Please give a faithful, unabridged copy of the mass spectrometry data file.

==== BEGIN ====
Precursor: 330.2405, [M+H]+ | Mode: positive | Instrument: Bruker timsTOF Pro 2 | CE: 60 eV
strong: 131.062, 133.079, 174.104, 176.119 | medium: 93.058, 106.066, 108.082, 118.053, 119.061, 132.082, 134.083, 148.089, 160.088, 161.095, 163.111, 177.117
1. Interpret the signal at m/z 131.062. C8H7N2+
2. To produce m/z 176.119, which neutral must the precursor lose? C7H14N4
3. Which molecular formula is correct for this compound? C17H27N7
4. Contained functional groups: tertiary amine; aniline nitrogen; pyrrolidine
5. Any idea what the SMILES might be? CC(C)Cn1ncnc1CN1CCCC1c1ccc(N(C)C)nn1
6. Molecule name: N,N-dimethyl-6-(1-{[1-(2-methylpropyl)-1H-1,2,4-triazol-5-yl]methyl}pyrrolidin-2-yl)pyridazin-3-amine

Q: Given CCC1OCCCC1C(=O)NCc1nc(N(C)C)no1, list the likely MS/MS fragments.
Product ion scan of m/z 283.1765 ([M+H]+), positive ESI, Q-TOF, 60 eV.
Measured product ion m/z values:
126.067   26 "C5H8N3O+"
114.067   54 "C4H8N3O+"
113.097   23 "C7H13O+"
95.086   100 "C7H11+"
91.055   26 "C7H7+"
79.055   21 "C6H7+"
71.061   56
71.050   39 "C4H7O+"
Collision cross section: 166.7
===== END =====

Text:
Precursor: 330.2405, [M+H]+ | Mode: positive | Instrument: Bruker timsTOF Pro 2 | CE: 60 eV
strong: 131.062, 133.079, 174.104, 176.119 | medium: 93.058, 106.066, 108.082, 118.053, 119.061, 132.082, 134.083, 148.089, 160.088, 161.095, 163.111, 177.117
1. Interpret the signal at m/z 131.062. C8H7N2+
2. To produce m/z 176.119, which neutral must the precursor lose? C7H14N4
3. Which molecular formula is correct for this compound? C17H27N7
4. Contained functional groups: tertiary amine; aniline nitrogen; pyrrolidine
5. Any idea what the SMILES might be? CC(C)Cn1ncnc1CN1CCCC1c1ccc(N(C)C)nn1
6. Molecule name: N,N-dimethyl-6-(1-{[1-(2-methylpropyl)-1H-1,2,4-triazol-5-yl]methyl}pyrrolidin-2-yl)pyridazin-3-amine

Q: Given CCC1OCCCC1C(=O)NCc1nc(N(C)C)no1, list the likely MS/MS fragments.
Product ion scan of m/z 283.1765 ([M+H]+), positive ESI, Q-TOF, 60 eV.
Measured product ion m/z values:
126.067   26 "C5H8N3O+"
114.067   54 "C4H8N3O+"
113.097   23 "C7H13O+"
95.086   100 "C7H11+"
91.055   26 "C7H7+"
79.055   21 "C6H7+"
71.061   56
71.050   39 "C4H7O+"
Collision cross section: 166.7